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The path to ITU Sprint Distance Duathlon World Championships was a lonely one for Norfolk athlete

PUBLISHED: 13:59 25 June 2015 | UPDATED: 13:59 25 June 2015

Steve Barnes from Brundall who has qualified for the World Duathlon Championships.
Picture by SIMON FINLAY.

Steve Barnes from Brundall who has qualified for the World Duathlon Championships. Picture by SIMON FINLAY.

Archant Norfolk.

GAVIN CANEY tells the story of how one sportsman’s dedication looks set to reap the rewards it deserves.

Steve Barnes from Brundall who has qualified for the World Duathlon Championships.
Picture by SIMON FINLAY.Steve Barnes from Brundall who has qualified for the World Duathlon Championships. Picture by SIMON FINLAY.

As the biting wind cut across his freezing face, Steven Barnes pedalled even harder into the dark.

With just his bicycle for company – as well as the very rare dog-walker or hugely committed fisherman – there were miles to be done. And in the sub-zero conditions during that early January morning there was only one way to do them; quickly.

Rotation by rotation, Barnes edged ever closer to his final, and warm, destination. Unfortunately for the 37-year-old though when he reached it his work was not done. There were computer problems to fix – as well as more exercise waiting around the corner at lunchtime.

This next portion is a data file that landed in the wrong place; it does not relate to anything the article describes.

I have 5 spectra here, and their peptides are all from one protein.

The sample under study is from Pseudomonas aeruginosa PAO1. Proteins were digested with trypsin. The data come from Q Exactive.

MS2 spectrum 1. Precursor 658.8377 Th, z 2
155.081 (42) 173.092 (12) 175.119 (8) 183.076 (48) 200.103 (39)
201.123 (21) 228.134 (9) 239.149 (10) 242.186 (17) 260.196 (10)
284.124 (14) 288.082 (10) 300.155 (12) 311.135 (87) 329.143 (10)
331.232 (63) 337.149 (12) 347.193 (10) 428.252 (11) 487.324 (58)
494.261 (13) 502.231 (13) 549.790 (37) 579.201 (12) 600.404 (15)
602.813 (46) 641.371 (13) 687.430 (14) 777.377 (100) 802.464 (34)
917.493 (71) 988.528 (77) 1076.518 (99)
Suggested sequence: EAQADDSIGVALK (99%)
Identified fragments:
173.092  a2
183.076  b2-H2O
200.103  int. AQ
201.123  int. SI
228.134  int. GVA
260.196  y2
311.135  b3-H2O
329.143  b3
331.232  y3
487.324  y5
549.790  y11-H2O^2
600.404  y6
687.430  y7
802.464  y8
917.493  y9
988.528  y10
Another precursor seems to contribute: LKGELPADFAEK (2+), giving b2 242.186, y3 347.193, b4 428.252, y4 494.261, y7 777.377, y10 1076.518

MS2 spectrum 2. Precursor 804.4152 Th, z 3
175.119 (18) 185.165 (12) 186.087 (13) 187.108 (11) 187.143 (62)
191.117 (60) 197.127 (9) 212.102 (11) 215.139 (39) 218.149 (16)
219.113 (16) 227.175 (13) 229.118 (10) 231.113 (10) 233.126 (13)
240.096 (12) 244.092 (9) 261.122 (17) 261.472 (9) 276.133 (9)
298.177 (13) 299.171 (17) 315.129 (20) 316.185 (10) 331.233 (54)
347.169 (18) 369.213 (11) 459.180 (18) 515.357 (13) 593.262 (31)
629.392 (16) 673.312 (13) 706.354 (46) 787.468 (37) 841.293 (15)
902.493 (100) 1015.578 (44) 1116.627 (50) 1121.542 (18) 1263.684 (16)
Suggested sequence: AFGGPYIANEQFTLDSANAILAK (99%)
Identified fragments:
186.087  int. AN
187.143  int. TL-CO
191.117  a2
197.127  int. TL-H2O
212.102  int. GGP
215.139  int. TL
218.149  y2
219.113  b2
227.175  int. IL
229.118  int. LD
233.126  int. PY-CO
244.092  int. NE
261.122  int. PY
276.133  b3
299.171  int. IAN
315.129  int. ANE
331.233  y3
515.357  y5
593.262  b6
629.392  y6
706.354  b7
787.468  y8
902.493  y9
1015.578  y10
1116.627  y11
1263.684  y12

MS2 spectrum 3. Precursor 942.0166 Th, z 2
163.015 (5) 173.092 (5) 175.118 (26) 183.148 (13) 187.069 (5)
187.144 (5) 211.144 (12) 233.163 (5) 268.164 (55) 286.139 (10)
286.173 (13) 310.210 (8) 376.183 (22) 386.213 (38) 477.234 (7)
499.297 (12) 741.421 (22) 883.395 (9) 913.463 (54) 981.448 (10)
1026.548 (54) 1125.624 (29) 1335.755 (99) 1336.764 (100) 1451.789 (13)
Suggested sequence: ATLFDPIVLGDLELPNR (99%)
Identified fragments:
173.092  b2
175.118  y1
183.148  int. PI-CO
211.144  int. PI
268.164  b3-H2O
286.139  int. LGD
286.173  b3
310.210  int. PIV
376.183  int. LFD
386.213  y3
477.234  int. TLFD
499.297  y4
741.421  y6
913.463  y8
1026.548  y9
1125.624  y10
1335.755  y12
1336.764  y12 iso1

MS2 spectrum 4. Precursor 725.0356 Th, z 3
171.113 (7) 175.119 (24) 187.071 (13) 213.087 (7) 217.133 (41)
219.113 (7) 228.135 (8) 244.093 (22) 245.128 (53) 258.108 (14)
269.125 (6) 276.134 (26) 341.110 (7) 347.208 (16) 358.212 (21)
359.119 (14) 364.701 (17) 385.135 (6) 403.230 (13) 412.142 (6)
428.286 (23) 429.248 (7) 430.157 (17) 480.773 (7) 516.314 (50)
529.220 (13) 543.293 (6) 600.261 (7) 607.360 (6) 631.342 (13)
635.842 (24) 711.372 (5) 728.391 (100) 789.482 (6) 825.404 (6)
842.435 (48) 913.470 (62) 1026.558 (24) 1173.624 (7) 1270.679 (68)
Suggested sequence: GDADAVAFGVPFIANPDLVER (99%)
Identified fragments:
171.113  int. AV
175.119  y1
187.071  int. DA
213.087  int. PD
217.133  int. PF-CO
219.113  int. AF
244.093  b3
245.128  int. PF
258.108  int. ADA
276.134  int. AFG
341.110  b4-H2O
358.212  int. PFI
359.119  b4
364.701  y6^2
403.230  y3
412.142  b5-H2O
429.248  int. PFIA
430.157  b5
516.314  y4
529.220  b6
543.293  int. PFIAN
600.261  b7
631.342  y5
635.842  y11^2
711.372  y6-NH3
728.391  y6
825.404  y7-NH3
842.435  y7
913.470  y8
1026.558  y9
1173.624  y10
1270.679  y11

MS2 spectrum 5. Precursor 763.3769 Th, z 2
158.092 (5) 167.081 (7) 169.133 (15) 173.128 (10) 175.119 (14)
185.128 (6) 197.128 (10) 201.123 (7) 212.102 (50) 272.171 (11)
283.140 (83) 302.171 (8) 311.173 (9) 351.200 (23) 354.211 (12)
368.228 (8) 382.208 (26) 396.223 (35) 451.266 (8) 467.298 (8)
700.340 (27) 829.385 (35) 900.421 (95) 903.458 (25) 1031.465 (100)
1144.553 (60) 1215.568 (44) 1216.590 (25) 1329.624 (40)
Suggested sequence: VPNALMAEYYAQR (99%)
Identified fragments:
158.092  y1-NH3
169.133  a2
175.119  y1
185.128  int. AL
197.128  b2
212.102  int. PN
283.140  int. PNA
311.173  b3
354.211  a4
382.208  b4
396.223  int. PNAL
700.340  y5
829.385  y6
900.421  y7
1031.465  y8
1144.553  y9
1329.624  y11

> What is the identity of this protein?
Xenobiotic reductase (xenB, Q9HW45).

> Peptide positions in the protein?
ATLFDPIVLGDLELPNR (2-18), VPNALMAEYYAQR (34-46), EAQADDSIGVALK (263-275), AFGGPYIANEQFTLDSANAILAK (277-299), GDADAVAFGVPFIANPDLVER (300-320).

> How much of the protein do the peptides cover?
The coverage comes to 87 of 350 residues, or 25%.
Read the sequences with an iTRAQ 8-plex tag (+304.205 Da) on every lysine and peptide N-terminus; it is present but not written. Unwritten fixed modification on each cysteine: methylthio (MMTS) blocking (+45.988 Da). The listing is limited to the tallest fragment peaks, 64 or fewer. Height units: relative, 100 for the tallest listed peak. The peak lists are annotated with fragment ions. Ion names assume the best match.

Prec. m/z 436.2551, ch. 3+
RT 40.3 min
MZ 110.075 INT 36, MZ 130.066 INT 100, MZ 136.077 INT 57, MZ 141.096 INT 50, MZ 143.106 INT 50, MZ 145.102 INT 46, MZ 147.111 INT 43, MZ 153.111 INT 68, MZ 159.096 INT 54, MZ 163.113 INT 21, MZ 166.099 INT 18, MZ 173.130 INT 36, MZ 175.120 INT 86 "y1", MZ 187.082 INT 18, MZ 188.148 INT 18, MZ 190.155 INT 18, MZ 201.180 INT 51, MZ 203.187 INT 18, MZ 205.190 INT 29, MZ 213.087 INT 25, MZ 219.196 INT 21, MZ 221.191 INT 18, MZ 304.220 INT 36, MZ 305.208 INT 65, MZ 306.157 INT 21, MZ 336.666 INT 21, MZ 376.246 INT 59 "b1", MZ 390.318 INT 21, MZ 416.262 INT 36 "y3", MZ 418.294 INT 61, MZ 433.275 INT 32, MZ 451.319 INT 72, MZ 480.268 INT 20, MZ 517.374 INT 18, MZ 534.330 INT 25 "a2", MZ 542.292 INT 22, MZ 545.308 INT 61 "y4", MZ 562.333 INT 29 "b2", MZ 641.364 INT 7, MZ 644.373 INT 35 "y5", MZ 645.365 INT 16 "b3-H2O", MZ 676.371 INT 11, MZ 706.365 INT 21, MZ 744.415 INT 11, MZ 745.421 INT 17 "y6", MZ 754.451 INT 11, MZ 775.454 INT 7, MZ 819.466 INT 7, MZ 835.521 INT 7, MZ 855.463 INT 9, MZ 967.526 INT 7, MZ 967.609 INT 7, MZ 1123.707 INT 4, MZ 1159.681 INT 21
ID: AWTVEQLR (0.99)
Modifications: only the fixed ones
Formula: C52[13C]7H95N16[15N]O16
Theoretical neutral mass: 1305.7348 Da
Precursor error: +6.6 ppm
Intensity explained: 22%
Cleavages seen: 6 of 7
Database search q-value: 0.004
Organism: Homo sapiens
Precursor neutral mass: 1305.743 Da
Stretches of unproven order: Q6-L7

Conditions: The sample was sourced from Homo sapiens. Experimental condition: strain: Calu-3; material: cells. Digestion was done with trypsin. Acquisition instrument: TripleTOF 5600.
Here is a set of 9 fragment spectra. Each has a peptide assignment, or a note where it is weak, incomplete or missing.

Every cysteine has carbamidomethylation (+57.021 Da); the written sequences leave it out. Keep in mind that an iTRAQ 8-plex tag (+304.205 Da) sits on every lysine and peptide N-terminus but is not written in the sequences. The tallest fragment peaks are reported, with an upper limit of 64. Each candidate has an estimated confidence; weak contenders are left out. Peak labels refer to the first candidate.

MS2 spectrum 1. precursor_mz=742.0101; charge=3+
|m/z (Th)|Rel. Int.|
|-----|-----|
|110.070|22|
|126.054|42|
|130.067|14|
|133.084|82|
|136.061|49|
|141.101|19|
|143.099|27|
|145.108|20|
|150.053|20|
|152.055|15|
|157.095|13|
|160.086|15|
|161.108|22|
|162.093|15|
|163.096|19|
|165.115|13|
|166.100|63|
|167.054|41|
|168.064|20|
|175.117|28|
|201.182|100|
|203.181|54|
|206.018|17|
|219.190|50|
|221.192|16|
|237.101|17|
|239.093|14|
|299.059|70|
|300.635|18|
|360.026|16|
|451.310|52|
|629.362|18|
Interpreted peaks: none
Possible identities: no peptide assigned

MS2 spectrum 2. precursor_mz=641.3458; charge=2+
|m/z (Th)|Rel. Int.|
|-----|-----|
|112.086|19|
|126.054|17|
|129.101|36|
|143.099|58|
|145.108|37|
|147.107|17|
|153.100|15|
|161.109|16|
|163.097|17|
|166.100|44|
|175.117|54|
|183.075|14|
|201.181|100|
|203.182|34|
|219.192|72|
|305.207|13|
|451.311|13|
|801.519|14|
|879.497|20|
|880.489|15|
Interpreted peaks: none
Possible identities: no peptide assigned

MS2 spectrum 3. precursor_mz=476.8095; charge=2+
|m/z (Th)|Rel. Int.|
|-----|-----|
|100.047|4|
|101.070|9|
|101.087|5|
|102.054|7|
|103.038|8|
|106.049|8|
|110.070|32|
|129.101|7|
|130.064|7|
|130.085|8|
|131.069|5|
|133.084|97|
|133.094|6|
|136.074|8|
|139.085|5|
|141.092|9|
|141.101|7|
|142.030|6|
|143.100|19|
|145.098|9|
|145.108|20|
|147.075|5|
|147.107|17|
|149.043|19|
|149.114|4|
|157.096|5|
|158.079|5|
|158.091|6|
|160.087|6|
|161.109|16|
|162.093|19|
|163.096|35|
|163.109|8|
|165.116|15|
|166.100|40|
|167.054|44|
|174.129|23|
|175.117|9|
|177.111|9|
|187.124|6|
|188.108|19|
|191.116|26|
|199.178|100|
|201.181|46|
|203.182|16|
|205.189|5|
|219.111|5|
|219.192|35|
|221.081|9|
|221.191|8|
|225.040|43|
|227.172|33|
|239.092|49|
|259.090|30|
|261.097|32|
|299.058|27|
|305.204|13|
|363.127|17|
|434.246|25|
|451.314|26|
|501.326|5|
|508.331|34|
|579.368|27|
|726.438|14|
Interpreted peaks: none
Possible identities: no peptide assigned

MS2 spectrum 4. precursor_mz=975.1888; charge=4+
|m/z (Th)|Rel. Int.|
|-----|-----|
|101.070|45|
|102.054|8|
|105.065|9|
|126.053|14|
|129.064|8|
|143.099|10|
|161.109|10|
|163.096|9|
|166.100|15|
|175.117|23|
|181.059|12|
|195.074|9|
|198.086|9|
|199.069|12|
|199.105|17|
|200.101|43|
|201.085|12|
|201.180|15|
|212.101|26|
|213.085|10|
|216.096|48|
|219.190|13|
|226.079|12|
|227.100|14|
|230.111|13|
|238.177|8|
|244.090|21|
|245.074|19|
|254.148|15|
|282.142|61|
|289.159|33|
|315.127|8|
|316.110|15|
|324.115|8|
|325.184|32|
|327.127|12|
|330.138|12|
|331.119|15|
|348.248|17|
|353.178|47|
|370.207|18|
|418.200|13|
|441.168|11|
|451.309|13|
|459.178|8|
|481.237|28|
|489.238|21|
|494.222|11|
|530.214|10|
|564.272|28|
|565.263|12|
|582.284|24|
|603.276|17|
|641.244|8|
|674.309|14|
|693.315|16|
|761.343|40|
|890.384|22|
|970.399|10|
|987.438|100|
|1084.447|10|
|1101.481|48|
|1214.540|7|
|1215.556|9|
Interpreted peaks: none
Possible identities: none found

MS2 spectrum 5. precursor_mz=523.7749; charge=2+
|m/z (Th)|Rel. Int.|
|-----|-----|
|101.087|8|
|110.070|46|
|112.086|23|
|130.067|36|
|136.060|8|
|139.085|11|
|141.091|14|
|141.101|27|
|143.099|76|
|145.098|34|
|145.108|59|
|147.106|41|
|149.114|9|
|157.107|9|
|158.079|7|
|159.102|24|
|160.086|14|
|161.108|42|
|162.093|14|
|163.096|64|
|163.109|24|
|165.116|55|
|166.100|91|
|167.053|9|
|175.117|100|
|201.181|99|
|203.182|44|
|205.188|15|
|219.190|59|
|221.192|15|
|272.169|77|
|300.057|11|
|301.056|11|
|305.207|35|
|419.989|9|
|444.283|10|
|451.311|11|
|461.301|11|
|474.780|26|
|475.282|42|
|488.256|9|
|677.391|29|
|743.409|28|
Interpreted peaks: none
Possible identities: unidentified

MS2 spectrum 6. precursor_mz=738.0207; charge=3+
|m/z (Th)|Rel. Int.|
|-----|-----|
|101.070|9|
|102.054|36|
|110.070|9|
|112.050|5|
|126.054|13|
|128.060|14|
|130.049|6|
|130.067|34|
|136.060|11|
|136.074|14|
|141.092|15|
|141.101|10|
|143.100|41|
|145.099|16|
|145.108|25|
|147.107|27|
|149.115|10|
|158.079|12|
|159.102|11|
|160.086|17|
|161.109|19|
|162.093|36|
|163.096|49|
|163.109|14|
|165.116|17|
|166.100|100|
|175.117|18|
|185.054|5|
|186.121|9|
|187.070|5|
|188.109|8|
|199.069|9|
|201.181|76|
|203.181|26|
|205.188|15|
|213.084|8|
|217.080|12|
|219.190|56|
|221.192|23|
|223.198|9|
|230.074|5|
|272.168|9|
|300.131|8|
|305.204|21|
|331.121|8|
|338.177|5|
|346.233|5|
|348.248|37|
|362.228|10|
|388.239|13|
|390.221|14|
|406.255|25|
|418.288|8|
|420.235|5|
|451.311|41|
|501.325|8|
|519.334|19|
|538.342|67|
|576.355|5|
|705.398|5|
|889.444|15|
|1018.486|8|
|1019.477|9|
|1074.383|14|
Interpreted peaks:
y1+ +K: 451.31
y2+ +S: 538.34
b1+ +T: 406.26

And when the IT technician at the UEA clocked off for the evening there was still no time to wind down. Because of course there was only one way he could get back home to Brundall. Through the broads, out into the wilderness, and with only himself for encouragement.

Training

Monday – 20 miles of cycling, 4-5 of running

Tuesday – 20 miles of cycling, circuit class in gym

Wednesday – 35/40 miles of cycling

Thursday – 20 miles of cycling, ‘sprint session’

Friday – 20 miles of cycling, weight session

Saturday – five-mile run, one hour and 20 minutes on ‘turbo trainer’ bike

Sunday – Rest day

You could have forgiven Barnes for opting to ditch his two-wheel approach when his alarm went off the next day. Had he have stepped into his car and turned up the heating to full power at 6am many would have understood. But that would have been the easy option. And fitness fanatics – who dream of being a success in endurance competitions – don’t tend to give up easily.

Barnes said: “It is much easier at this time of the year. Being out there in January and February when there wasn’t anyone out there was harder. At times it was very bleak, remote, and that made it hard going.

“I’ve never really wanted to join a club as I love the mental challenge of doing it alone. Some days I get up thinking I don’t want to bike to work as it’s windy or raining but I enjoy making myself get out there and getting on with it. All year round, even when it’s icy, it makes me feel so much better. It’s rewarding for me and it’s like a pat on my own back for getting out there and doing it.”